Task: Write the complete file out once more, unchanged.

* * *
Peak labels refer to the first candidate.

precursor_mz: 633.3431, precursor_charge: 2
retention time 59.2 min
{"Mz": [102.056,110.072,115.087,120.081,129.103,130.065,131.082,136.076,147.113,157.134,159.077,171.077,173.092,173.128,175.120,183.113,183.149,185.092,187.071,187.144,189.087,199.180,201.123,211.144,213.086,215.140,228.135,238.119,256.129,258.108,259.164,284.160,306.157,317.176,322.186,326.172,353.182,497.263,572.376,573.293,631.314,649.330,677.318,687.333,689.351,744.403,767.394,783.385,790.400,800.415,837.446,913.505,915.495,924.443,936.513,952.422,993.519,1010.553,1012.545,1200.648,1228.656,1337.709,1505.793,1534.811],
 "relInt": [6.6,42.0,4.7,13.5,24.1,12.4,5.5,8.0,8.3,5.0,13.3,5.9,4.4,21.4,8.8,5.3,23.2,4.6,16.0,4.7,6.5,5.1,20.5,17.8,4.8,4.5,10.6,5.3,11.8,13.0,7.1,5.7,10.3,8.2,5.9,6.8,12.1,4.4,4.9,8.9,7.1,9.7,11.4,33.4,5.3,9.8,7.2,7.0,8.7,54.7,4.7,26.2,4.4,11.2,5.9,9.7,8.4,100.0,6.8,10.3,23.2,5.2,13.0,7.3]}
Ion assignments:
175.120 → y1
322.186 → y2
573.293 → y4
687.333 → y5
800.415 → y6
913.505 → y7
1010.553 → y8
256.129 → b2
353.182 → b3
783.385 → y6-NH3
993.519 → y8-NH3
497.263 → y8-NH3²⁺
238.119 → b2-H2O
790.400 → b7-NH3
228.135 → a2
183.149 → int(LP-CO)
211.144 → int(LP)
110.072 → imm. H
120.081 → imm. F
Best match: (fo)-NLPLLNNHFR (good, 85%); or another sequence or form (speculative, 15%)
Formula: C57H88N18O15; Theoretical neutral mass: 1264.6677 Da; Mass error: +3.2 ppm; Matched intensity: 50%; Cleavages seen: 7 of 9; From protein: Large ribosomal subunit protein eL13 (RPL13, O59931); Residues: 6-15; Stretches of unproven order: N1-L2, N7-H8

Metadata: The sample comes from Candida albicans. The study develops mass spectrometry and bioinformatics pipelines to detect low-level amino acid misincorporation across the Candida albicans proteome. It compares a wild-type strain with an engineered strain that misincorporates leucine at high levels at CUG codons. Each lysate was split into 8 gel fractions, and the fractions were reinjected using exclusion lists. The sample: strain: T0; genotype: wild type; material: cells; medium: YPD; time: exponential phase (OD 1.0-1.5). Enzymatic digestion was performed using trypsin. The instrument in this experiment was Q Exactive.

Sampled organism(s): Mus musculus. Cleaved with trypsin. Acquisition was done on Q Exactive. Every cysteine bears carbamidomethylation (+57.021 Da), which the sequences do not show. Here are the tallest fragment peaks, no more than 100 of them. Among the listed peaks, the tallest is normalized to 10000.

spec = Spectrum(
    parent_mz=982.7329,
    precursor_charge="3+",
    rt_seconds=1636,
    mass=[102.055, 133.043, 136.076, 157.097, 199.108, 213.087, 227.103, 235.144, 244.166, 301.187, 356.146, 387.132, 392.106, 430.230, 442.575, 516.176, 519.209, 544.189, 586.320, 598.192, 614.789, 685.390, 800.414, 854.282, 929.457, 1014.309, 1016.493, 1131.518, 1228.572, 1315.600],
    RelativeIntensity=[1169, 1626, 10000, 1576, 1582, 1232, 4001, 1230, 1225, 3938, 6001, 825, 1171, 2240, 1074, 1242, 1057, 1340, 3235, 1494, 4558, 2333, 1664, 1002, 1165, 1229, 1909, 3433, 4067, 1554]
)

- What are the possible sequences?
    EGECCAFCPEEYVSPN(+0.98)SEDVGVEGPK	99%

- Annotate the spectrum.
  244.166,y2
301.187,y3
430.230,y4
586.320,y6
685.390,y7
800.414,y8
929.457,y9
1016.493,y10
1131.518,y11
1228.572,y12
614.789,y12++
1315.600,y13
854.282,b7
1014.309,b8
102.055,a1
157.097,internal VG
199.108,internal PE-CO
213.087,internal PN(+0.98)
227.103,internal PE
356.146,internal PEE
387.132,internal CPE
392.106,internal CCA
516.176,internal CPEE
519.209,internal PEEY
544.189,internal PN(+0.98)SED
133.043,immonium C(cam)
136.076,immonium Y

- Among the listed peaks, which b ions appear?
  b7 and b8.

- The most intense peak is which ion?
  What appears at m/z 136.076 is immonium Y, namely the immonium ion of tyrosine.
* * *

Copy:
Peak labels refer to the first candidate.

precursor_mz: 633.3431, precursor_charge: 2
retention time 59.2 min
{"Mz": [102.056,110.072,115.087,120.081,129.103,130.065,131.082,136.076,147.113,157.134,159.077,171.077,173.092,173.128,175.120,183.113,183.149,185.092,187.071,187.144,189.087,199.180,201.123,211.144,213.086,215.140,228.135,238.119,256.129,258.108,259.164,284.160,306.157,317.176,322.186,326.172,353.182,497.263,572.376,573.293,631.314,649.330,677.318,687.333,689.351,744.403,767.394,783.385,790.400,800.415,837.446,913.505,915.495,924.443,936.513,952.422,993.519,1010.553,1012.545,1200.648,1228.656,1337.709,1505.793,1534.811],
 "relInt": [6.6,42.0,4.7,13.5,24.1,12.4,5.5,8.0,8.3,5.0,13.3,5.9,4.4,21.4,8.8,5.3,23.2,4.6,16.0,4.7,6.5,5.1,20.5,17.8,4.8,4.5,10.6,5.3,11.8,13.0,7.1,5.7,10.3,8.2,5.9,6.8,12.1,4.4,4.9,8.9,7.1,9.7,11.4,33.4,5.3,9.8,7.2,7.0,8.7,54.7,4.7,26.2,4.4,11.2,5.9,9.7,8.4,100.0,6.8,10.3,23.2,5.2,13.0,7.3]}
Ion assignments:
175.120 → y1
322.186 → y2
573.293 → y4
687.333 → y5
800.415 → y6
913.505 → y7
1010.553 → y8
256.129 → b2
353.182 → b3
783.385 → y6-NH3
993.519 → y8-NH3
497.263 → y8-NH3²⁺
238.119 → b2-H2O
790.400 → b7-NH3
228.135 → a2
183.149 → int(LP-CO)
211.144 → int(LP)
110.072 → imm. H
120.081 → imm. F
Best match: (fo)-NLPLLNNHFR (good, 85%); or another sequence or form (speculative, 15%)
Formula: C57H88N18O15; Theoretical neutral mass: 1264.6677 Da; Mass error: +3.2 ppm; Matched intensity: 50%; Cleavages seen: 7 of 9; From protein: Large ribosomal subunit protein eL13 (RPL13, O59931); Residues: 6-15; Stretches of unproven order: N1-L2, N7-H8

Metadata: The sample comes from Candida albicans. The study develops mass spectrometry and bioinformatics pipelines to detect low-level amino acid misincorporation across the Candida albicans proteome. It compares a wild-type strain with an engineered strain that misincorporates leucine at high levels at CUG codons. Each lysate was split into 8 gel fractions, and the fractions were reinjected using exclusion lists. The sample: strain: T0; genotype: wild type; material: cells; medium: YPD; time: exponential phase (OD 1.0-1.5). Enzymatic digestion was performed using trypsin. The instrument in this experiment was Q Exactive.

Sampled organism(s): Mus musculus. Cleaved with trypsin. Acquisition was done on Q Exactive. Every cysteine bears carbamidomethylation (+57.021 Da), which the sequences do not show. Here are the tallest fragment peaks, no more than 100 of them. Among the listed peaks, the tallest is normalized to 10000.

spec = Spectrum(
    parent_mz=982.7329,
    precursor_charge="3+",
    rt_seconds=1636,
    mass=[102.055, 133.043, 136.076, 157.097, 199.108, 213.087, 227.103, 235.144, 244.166, 301.187, 356.146, 387.132, 392.106, 430.230, 442.575, 516.176, 519.209, 544.189, 586.320, 598.192, 614.789, 685.390, 800.414, 854.282, 929.457, 1014.309, 1016.493, 1131.518, 1228.572, 1315.600],
    RelativeIntensity=[1169, 1626, 10000, 1576, 1582, 1232, 4001, 1230, 1225, 3938, 6001, 825, 1171, 2240, 1074, 1242, 1057, 1340, 3235, 1494, 4558, 2333, 1664, 1002, 1165, 1229, 1909, 3433, 4067, 1554]
)

- What are the possible sequences?
    EGECCAFCPEEYVSPN(+0.98)SEDVGVEGPK	99%

- Annotate the spectrum.
  244.166,y2
301.187,y3
430.230,y4
586.320,y6
685.390,y7
800.414,y8
929.457,y9
1016.493,y10
1131.518,y11
1228.572,y12
614.789,y12++
1315.600,y13
854.282,b7
1014.309,b8
102.055,a1
157.097,internal VG
199.108,internal PE-CO
213.087,internal PN(+0.98)
227.103,internal PE
356.146,internal PEE
387.132,internal CPE
392.106,internal CCA
516.176,internal CPEE
519.209,internal PEEY
544.189,internal PN(+0.98)SED
133.043,immonium C(cam)
136.076,immonium Y

- Among the listed peaks, which b ions appear?
  b7 and b8.

- The most intense peak is which ion?
  What appears at m/z 136.076 is immonium Y, namely the immonium ion of tyrosine.